I Found A Baby Wild Animal… Now What? 

The first warm days, buds on the trees, and crocuses pushing up through the dirt are cause for celebration after a long Midwestern winter. While we may be opening up the windows, cleaning out the garage, or firing up the grill, many species of local wildlife herald the arrival of spring by, well, procreating. 

Baby animals are pretty much all over the place this time of year, and it’s not uncommon to see one unaccompanied by its mother. Do you know what to do if you find a baby wild animal?

Small, but Wild

Every year, baby wildlife are scooped up by well meaning citizens who are understandably concerned for their welfare. Unfortunately, in the vast majority of cases these attempts to “rescue” a baby wild animal does more harm than good.


Cat Scratch Fever: Myth or Not? 

While the term cat scratch fever may evoke images of Ted Nugent (c’mon, we know you sang it!), it’s an actual condition that can have some pretty serious implications for people!

Cat Scratch Fever is just as much a real disease as it is a late 70s rock icon, and while Beverly Hills Veterinary Associates can’t help with the radio version, we can help keep your family safe from the zoonotic disease.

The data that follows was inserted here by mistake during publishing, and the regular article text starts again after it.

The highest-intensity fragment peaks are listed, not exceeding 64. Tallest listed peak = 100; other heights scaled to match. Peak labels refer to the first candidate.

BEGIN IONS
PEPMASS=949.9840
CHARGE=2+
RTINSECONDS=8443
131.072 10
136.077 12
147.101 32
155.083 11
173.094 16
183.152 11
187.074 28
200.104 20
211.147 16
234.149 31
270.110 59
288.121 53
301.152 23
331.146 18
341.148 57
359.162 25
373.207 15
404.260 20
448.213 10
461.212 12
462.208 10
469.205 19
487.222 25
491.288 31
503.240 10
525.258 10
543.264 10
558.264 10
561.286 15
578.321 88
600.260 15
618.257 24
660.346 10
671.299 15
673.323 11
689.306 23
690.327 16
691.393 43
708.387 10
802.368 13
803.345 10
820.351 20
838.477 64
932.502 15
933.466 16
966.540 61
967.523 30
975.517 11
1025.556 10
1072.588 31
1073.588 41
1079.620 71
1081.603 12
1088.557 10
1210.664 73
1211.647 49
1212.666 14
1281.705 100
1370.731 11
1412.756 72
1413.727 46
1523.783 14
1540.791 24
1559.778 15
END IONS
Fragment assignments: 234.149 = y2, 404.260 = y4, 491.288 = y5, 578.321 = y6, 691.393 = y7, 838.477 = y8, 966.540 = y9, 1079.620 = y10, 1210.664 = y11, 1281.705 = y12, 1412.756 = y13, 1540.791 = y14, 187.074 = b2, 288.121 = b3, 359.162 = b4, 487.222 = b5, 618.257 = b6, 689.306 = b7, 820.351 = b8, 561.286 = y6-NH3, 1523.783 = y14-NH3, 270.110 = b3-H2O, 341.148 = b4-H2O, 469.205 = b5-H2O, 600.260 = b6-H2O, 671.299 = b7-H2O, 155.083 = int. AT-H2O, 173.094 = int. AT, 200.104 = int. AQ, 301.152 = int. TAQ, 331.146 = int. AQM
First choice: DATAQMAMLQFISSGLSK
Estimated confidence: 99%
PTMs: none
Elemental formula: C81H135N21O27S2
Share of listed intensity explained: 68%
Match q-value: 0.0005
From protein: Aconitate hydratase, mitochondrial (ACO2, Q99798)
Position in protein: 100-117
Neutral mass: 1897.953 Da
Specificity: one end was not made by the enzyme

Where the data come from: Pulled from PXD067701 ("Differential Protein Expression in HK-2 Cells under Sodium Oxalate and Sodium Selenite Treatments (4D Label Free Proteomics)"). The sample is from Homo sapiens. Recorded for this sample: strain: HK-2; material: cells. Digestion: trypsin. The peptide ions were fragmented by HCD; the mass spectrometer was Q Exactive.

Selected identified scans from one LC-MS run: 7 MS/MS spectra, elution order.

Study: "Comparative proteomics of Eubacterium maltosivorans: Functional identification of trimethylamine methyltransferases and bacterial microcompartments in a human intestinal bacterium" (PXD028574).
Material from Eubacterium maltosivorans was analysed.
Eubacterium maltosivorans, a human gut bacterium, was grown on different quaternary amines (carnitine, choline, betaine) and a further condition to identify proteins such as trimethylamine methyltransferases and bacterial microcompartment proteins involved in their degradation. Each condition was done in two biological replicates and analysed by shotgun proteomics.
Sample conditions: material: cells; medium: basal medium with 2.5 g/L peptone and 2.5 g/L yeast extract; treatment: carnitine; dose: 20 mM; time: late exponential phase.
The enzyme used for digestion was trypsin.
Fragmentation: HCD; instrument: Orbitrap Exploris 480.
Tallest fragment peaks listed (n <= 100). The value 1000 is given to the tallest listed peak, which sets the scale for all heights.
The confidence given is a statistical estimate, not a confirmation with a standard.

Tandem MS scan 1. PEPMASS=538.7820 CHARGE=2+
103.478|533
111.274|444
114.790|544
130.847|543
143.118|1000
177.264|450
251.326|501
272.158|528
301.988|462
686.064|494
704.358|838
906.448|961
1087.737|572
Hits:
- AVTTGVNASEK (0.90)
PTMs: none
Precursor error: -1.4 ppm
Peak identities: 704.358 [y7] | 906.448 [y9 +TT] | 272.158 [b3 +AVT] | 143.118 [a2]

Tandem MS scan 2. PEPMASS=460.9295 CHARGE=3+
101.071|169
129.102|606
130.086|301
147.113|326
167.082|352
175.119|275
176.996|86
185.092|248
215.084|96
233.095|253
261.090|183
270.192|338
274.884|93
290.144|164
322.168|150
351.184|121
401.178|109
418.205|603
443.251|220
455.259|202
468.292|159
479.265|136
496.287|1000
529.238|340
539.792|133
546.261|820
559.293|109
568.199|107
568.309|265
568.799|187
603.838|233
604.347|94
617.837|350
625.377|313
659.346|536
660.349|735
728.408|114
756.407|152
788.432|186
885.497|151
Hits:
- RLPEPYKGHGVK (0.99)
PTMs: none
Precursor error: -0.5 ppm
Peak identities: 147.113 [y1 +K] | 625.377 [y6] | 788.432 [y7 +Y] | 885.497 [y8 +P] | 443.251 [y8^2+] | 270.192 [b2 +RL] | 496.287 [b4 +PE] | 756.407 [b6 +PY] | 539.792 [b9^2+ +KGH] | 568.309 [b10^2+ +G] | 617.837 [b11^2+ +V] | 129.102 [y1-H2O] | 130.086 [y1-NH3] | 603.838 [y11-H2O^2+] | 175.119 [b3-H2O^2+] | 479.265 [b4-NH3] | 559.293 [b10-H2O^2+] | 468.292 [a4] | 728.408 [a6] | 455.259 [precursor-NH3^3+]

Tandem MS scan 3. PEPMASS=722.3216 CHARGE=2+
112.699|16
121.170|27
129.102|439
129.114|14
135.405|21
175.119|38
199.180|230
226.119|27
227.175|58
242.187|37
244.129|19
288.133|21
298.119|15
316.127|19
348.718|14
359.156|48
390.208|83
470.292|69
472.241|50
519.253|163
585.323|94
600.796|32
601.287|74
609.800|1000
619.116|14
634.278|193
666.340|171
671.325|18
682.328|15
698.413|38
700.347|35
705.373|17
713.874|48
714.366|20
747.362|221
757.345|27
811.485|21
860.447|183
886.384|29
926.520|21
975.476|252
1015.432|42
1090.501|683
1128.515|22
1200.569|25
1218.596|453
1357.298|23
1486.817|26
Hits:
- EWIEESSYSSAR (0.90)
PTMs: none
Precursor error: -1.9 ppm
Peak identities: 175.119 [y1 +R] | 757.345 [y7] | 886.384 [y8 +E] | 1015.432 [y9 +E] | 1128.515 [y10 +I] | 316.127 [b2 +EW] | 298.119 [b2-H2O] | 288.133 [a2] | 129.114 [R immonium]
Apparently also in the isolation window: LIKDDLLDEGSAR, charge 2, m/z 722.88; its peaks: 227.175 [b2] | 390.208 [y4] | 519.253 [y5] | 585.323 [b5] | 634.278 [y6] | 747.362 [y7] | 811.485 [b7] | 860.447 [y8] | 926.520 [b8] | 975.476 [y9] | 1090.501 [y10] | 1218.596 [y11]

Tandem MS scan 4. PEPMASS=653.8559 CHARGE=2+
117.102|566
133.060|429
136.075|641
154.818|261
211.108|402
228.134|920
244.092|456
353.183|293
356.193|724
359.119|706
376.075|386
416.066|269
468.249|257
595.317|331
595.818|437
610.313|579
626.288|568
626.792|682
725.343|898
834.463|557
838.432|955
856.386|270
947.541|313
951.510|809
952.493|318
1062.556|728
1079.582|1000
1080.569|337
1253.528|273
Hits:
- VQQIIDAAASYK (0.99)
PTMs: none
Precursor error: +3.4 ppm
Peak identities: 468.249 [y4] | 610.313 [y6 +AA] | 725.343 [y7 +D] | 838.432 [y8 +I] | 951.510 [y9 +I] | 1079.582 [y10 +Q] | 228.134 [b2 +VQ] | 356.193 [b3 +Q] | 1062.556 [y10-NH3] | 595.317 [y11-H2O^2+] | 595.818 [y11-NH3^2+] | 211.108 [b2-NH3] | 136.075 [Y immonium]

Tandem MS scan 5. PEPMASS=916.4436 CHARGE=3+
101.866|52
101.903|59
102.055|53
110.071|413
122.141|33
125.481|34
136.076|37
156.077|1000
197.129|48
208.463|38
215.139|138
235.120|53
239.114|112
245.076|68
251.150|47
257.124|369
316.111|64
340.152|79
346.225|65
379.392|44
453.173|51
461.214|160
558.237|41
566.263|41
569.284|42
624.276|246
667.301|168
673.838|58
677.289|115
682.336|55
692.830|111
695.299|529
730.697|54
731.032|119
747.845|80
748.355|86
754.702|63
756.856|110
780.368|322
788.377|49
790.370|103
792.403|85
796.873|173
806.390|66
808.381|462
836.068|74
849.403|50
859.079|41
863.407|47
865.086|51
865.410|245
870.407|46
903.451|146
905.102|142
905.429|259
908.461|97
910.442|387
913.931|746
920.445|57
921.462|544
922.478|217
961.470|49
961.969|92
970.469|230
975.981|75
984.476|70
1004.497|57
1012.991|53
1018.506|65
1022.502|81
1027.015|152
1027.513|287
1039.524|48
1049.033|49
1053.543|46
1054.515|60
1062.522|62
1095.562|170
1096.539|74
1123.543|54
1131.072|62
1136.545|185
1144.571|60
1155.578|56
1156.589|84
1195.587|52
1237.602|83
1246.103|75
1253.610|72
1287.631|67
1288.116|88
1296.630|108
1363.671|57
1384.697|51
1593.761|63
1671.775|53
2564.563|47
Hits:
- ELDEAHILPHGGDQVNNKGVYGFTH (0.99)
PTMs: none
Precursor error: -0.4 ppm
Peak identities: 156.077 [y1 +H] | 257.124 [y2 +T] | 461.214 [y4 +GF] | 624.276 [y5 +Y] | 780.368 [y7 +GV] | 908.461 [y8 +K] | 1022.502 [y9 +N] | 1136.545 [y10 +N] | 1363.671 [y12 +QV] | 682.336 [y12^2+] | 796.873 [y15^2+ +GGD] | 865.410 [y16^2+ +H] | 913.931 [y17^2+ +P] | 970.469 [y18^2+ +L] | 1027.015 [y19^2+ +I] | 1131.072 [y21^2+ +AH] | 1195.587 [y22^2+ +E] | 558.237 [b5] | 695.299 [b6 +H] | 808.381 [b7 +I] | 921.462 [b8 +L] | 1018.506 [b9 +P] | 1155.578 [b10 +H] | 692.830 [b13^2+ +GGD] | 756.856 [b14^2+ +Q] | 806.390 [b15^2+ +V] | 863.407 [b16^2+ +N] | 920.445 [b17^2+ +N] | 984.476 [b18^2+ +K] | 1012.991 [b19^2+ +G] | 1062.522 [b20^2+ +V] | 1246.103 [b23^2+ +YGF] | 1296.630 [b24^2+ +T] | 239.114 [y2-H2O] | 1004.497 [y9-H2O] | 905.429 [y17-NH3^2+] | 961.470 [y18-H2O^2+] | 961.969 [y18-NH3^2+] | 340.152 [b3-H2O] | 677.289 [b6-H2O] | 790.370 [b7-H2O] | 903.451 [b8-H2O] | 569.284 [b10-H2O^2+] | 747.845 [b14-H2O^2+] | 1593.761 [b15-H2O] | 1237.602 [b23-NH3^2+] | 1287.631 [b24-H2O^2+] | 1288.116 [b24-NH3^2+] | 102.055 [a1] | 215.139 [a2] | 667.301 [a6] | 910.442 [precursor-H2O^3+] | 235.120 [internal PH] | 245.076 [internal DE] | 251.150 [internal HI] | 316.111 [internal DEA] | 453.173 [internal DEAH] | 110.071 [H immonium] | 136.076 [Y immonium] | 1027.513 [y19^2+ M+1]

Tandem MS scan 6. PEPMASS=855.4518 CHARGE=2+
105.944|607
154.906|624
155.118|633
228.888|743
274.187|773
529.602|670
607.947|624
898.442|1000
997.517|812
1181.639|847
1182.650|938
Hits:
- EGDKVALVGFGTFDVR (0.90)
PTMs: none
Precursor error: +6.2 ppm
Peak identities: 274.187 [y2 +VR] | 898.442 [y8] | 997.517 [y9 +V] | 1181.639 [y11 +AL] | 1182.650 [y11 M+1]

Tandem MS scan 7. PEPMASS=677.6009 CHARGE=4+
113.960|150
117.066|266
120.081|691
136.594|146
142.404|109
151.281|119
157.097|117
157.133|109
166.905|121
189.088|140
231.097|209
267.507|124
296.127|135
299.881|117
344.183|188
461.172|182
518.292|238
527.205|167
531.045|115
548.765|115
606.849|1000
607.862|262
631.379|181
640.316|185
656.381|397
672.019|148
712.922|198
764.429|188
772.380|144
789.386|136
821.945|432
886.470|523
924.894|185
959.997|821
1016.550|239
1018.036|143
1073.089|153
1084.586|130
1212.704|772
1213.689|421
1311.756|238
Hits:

The Science Behind Cat Scratch Fever

Cat Scratch Fever, more properly termed Cat-Scratch Disease (CSD), is a bacterial infection. It is considered a zoonotic disease, meaning that it can be transmitted between animals and people. 


Is There Such A Thing As Too Many Pets? 

Pets are family. Studies show that at least 70% of us agree with that statement. Many of us would love to have as many pets as we can, saving them from a life in the shelter. It’s easy to remember that special moment when you met the furry love of your life, and it can be hard to say no when you’re an animal lover. 

But is there a limit to how many pets a person can care for? Beverly Hills Veterinary Associates explores the line between garden variety pet owners, benevolent rescuer, and out of control animal accumulators.